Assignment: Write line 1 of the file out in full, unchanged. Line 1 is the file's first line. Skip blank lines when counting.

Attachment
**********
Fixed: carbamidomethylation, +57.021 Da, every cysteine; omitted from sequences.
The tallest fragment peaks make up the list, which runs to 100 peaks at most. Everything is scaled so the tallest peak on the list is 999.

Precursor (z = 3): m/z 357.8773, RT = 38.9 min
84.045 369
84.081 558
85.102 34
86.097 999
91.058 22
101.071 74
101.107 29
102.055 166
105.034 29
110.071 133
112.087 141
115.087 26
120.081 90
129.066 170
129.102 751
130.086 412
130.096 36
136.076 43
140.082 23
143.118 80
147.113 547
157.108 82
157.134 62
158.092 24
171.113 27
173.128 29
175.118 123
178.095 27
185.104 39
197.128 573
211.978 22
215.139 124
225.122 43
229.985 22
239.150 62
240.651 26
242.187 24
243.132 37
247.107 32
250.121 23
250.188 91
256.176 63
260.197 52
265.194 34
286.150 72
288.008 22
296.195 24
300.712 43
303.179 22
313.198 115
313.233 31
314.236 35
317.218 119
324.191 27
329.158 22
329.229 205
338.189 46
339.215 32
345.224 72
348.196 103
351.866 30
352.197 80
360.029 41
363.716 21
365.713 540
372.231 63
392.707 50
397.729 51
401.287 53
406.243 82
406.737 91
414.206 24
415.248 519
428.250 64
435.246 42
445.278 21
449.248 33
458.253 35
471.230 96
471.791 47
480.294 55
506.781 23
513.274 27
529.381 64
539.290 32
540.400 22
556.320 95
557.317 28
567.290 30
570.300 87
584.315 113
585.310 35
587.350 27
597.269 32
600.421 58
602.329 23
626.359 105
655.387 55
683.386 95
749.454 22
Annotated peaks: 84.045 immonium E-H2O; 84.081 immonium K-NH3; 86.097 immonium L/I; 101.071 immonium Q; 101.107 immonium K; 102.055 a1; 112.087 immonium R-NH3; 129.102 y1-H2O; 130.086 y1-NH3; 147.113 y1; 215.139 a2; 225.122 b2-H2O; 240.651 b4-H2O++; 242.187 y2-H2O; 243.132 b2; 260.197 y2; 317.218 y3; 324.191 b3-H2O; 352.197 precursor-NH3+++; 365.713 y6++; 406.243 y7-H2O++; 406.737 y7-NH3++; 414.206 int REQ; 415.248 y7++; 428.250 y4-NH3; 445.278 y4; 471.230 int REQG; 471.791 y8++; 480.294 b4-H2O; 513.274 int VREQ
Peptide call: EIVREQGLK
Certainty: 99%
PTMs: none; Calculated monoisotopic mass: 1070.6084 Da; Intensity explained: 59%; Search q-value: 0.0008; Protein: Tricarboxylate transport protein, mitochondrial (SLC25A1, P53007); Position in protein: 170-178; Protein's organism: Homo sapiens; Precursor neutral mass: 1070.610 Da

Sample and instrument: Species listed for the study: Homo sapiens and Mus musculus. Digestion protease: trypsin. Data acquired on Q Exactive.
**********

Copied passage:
Fixed: carbamidomethylation, +57.021 Da, every cysteine; omitted from sequences.